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What does North Korea want?

North Korea-watchers say the country’s “aura of mystery and a reputation for unpredictability,” its “blood-curdling rhetoric” and its “brinkmanship” are all steps in the “Pyongyang ploy” before entering talks, so that that any slight concession is seized on as a sign of progress. But for North Korea, confrontational diplomacy serves a larger purpose than simple blackmail: It keeps North Korea on the policy radar of the United States and, hence, before the eyes of the world.

North Korea’s economy barely functions. Its people are starving. If it loses world attention, it will collapse.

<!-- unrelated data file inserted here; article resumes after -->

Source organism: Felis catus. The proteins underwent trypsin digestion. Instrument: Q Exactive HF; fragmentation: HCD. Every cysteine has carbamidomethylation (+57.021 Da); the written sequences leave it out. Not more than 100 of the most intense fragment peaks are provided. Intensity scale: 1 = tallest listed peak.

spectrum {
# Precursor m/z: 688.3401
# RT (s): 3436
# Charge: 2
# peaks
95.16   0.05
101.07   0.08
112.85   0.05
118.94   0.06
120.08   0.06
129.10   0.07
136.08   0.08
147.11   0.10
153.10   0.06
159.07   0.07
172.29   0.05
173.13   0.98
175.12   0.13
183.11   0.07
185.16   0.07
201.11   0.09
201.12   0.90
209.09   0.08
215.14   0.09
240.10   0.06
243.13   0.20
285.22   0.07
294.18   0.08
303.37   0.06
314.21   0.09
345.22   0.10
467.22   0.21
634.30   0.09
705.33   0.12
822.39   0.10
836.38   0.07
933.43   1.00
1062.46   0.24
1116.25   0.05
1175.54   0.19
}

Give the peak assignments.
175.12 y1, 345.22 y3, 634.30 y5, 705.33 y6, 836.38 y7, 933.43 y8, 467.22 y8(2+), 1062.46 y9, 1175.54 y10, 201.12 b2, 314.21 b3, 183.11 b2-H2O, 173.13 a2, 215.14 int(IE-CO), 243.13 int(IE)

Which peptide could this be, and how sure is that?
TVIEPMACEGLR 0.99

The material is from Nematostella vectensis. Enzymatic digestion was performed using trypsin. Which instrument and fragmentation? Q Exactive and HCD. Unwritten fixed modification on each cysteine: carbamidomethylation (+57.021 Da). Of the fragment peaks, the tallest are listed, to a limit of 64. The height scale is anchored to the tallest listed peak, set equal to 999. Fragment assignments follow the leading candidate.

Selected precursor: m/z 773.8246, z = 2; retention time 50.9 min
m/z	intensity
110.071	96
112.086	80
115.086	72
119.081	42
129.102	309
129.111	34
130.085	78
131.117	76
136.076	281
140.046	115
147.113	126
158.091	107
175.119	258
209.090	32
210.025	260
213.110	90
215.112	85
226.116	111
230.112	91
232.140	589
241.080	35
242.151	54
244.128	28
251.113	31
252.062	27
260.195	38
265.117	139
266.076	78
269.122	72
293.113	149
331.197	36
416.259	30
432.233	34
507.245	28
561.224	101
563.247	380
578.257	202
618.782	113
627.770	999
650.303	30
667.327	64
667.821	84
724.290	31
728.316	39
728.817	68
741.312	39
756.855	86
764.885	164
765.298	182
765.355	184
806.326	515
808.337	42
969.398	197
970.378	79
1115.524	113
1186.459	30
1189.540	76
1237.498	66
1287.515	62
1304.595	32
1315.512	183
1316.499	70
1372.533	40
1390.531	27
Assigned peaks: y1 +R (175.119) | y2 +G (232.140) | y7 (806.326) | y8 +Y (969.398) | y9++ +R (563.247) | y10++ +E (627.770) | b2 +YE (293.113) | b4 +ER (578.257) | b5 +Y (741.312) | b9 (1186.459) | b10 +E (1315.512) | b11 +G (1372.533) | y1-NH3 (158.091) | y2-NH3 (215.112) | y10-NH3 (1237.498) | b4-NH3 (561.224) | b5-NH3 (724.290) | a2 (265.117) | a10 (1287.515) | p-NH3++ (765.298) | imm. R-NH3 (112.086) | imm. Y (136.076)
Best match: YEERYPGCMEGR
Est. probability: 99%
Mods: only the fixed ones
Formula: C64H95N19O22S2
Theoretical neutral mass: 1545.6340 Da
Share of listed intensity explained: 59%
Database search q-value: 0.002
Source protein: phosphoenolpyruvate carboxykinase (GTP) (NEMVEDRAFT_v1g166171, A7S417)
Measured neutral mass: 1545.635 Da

A Jan. 10 editorial in Asahi Shimbun, one of Japan’s leading newspapers, noted, “The North Korean effort to propagandize the crisis is just the flip side of seeking dialogue with the United States.

“Serious effort should be made toward a diplomatic approach to encouraging change in North Korea.” The paper also encouraged the widest possible diplomatic approach.

“Cooperation among Japan, the United States and South Korea is essential, but it is not everything. Russia and China must also be involved. [Japanese Prime Minister Junichiro] Koizumi left Thursday [Jan. 9] for Russia. The North Korea crisis is high on his agenda in talks with Russian leaders.”

-- Dennis Coday

National Catholic Reporter, February 28, 2003